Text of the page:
Tag Archives: Dead Ball Icons

Yogi Berra: A Dead Ball Icon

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Yogi Berra is one of the rarest combinations of things – a Major League Baseball All-Time Great and a Zen Poet/Wordsmith. Not only did Berra win 10 World Series’ with the New York Yankees, he also ‘dropped’ some of the finest lines in all of Sports (or any) discourse. These are the cream of the crop:

A nickel isn’t worth a dime today.

Nobody goes there anymore; it’s too crowded.

It gets late early out there.

If you come to a fork in the road, take it.

If the world was perfect, it wouldn’t be.

In baseball, you don’t know nothing. Continue reading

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Filed under Baseball, Dead Ball Icons, MLB

Rod Latham: A Dead Ball Icon

A very bad photo of a photo of Rodney Terry Latham.

A very bad photo of a photo of Rodney Terry Latham.

You know a player looms larger in your mind than the nation’s collective consciousness when you’re not able to find a single image of them online. When googling him In fact, you swiftly come into contact with the author of a book called High Voltage Vacuum Insulation: A New Perspective, which is currently ranked 675,201st in Amazon’s bestseller list. So he’s not the most famous cricketer we’ve produced. And looking over the international career of Rodney Terry Latham statistically it seems difficult to imagine what generated the warmth you feel for him.

The batting all-rounder played 33 one dayers, with a poor average of 20, a worse strike rate of 57 and a dismal high score of 60. As a bowler he sent down a mere 450 balls in ODIs, at an unspectacular 35.09 and going for more than five an over, not brilliant for the era. He was scarcely more impressive in his four tests, his sole century coming in New Zealand’s first-ever test against Zimbabwe, a match Wisden describes cheerily as “a listless draw”, and the almanack could find no more ringing praise for his efforts than this: “the stocky Latham nevertheless proceeded to his maiden Test hundred.” Continue reading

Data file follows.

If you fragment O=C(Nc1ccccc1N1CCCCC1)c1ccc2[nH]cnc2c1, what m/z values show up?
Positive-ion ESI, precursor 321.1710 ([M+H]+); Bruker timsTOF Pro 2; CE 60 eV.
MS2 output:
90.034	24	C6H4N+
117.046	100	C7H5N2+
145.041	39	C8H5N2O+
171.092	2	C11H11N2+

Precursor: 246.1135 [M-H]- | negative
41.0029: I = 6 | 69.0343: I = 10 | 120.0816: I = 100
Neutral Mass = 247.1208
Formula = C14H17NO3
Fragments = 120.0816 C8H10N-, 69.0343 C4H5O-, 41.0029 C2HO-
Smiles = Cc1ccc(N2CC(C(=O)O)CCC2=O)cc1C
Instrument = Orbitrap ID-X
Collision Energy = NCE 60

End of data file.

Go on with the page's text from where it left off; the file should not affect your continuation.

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Filed under Cricket, Dead Ball Icons

Anfernee ‘Penny’ Hardaway: A Dead Ball Icon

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This post is not related to any current sporting event, but sometimes it’s nice to celebrate the past.

“One is Fredo, who was never ready for me to hand it over to him. One is Sonny, who will do whatever it takes to be the man. And one is Michael, who, if you watch the trilogy, the Godfather hands it over to Michael. So I have no problem handing it over to Dwyane.”

Back in 2005, in one of the most compelling quotes in the history of the NBA, Shaquille O ‘Neal wrote the final stanza in the tragic arc of Anfernee Hardaway’s career. At one point the most popular player in the NBA, bestowed with a grace hard to fathom, now relegated to the role of bumbling and incompetant brother. Shot in a boat, forgotten. Shaq’s analogy works for Kobe’s furious quest for power and Wade’s cool-headed efficiency, but was Anfernee really not ready to claim the glory that his talents so desperatly warrented?

Continue reading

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Filed under Dead Ball Icons, NBA

Anfernee 'Penny' Hardaway: A Dead Ball Icon

penny2

This post is not related to any current sporting event, but sometimes it’s nice to celebrate the past.

“One is Fredo, who was never ready for me to hand it over to him. One is Sonny, who will do whatever it takes to be the man. And one is Michael, who, if you watch the trilogy, the Godfather hands it over to Michael. So I have no problem handing it over to Dwyane.”

Back in 2005, in one of the most compelling quotes in the history of the NBA, Shaquille O ‘Neal wrote the final stanza in the tragic arc of Anfernee Hardaway’s career. At one point the most popular player in the NBA, bestowed with a grace hard to fathom, now relegated to the role of bumbling and incompetant brother. Shot in a boat, forgotten. Shaq’s analogy works for Kobe’s furious quest for power and Wade’s cool-headed efficiency, but was Anfernee really not ready to claim the glory that his talents so desperatly warrented?

Continue reading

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Filed under Dead Ball Icons, NBA

Kody: A Dead Ball Icon

Why do we watch sports? It’s not a question you can answer simply, there are a thousand cultural and innate responses to it, but I believe the thing that has made professional sport society’s most loved diversion from life is the outcome. Or, more specifically, the fact that the outcome is not scripted, is written live before our eyes, the way frailties and strengths are revealed and magnified in front of a thousand cameras.

And the way, very occasionally, you see something so unexpected, so utterly fantastic that it makes up for any number of dull processions. This is where Kody comes in. He had, quite frankly, embarrassed himself. To step up to the big stage and perform so shoddily defies belief. To all who were watching, it was a classical debacle, this scion from a family of brilliant athletes conniving new ways to shame them with every approach. All that remained was to close it out, then try to forget, slip away from the sport and find some new reason to exist. Kody, though, had other plans, as you can see… Continue reading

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